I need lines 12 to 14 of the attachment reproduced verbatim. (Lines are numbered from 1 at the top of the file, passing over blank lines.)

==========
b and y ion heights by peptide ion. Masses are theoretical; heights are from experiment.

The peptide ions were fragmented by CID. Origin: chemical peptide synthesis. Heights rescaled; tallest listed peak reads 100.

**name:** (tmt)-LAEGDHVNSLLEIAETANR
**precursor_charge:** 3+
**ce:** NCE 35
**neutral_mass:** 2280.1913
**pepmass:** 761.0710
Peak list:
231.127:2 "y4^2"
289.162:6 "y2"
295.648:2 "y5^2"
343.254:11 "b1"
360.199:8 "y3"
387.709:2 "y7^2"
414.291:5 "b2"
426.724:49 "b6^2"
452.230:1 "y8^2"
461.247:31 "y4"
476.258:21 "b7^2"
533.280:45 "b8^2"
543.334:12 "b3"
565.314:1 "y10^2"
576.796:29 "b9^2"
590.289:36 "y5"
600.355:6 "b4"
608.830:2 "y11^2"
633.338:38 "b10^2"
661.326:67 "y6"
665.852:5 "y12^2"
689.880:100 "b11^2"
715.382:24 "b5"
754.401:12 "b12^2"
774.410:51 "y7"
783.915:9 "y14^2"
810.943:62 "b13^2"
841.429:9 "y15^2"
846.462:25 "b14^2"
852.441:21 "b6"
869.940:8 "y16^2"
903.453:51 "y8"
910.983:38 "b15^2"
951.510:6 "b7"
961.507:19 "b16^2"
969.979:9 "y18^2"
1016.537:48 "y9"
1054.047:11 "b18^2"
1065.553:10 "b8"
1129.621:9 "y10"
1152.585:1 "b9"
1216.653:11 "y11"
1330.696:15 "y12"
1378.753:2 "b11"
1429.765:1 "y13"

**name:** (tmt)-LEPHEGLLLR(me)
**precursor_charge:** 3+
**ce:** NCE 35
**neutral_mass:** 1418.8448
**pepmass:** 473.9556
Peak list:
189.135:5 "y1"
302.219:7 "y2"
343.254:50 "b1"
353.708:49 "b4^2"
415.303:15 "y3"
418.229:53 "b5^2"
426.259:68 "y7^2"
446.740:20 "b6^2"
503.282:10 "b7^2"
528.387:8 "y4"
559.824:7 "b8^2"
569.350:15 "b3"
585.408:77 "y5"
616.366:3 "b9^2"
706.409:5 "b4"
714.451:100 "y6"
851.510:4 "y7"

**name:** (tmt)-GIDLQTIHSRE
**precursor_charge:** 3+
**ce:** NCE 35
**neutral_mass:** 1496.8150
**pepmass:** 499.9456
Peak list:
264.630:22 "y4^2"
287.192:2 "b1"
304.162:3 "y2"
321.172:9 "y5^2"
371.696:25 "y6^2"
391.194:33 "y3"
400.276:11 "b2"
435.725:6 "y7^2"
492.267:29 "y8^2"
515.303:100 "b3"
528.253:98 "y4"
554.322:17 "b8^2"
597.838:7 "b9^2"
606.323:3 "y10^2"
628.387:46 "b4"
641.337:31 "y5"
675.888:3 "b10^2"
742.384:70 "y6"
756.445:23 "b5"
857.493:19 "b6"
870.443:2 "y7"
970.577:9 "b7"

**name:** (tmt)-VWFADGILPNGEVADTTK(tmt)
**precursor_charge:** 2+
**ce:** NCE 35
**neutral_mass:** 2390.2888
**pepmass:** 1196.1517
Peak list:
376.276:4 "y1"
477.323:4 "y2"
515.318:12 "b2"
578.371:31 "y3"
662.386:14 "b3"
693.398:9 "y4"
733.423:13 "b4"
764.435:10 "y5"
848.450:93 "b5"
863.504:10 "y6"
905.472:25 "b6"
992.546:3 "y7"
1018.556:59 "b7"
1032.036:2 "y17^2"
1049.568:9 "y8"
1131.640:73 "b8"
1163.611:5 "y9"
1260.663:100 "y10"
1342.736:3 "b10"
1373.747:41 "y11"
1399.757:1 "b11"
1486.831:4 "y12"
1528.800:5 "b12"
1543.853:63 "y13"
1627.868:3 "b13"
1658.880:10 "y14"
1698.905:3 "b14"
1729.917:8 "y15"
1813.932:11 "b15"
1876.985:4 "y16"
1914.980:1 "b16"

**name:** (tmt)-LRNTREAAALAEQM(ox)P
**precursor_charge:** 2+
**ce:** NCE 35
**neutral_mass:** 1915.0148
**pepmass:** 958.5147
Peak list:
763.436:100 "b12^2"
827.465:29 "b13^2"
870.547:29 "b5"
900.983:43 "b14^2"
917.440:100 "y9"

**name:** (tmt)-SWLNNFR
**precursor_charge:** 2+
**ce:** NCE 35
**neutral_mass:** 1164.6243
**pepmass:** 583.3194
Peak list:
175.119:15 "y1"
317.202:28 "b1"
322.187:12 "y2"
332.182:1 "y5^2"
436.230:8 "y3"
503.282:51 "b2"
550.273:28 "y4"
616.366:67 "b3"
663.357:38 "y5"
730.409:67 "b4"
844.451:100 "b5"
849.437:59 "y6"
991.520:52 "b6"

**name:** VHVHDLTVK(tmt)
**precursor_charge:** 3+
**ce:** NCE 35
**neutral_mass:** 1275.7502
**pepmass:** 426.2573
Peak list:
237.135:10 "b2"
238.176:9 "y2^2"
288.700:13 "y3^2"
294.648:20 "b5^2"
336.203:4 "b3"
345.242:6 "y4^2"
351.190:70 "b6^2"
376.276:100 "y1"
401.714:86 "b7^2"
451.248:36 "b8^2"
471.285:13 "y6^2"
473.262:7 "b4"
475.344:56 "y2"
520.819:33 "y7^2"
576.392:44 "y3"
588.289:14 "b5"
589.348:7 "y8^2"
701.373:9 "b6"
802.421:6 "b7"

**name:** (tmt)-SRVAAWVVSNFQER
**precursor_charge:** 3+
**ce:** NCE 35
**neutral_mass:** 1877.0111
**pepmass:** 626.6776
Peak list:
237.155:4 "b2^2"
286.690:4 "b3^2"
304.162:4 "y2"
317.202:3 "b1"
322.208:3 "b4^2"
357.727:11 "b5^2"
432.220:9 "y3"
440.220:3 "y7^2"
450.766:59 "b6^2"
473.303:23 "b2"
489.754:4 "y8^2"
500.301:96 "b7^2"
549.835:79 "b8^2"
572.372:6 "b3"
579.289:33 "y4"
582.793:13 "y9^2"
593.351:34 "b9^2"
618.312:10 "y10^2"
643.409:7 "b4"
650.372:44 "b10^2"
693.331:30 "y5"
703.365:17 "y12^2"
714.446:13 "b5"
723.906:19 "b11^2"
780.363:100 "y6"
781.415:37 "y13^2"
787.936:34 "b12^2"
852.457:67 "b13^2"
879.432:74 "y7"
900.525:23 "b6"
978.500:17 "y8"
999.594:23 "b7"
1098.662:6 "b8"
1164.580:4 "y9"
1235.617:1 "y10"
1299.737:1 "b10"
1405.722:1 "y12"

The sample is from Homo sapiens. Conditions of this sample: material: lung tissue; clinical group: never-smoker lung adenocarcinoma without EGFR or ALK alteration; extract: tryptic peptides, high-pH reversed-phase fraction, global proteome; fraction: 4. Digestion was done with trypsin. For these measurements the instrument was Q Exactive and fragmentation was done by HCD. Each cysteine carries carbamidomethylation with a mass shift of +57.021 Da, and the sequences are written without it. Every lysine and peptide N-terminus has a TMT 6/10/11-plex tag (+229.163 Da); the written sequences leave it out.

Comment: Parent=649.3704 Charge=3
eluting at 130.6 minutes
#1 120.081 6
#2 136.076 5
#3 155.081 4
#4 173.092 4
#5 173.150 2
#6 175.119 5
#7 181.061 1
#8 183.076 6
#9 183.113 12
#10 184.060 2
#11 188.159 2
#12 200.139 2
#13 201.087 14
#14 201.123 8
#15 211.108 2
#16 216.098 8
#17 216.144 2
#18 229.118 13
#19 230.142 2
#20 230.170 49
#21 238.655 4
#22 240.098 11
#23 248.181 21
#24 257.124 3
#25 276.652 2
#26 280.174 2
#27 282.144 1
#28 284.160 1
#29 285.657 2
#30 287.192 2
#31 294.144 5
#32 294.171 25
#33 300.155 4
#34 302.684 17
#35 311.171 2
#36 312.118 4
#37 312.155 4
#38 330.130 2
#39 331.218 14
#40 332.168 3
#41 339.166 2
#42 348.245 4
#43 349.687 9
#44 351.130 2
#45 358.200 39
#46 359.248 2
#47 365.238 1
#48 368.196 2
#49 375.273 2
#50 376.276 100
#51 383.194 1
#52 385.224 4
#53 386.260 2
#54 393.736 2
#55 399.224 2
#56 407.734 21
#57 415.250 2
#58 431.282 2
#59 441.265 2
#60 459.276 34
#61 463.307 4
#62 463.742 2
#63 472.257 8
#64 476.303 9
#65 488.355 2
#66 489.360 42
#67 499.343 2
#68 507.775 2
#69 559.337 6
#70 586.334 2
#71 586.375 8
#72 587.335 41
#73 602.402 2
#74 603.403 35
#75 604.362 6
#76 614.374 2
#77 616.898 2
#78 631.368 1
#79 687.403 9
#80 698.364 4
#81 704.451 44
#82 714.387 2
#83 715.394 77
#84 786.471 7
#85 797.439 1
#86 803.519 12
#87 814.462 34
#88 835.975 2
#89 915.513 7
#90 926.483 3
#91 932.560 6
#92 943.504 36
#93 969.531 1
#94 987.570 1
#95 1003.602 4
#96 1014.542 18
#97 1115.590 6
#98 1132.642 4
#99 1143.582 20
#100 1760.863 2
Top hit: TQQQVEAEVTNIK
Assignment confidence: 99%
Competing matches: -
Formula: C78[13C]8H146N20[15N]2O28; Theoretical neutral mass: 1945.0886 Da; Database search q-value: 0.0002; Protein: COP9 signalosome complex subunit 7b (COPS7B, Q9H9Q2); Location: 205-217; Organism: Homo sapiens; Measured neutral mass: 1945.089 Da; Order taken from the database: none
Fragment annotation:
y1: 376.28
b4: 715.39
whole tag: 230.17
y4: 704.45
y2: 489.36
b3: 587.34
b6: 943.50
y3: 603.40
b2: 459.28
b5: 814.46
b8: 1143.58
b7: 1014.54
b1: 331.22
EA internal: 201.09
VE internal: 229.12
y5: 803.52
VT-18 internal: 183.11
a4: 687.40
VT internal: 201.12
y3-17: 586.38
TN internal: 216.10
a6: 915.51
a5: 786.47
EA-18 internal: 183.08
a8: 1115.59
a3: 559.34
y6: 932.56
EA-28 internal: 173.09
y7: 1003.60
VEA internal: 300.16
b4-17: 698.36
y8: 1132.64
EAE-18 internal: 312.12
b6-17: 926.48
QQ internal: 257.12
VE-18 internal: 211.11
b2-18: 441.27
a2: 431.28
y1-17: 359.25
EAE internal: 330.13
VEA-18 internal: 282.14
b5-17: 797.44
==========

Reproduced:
343.254:11 "b1"
360.199:8 "y3"
387.709:2 "y7^2"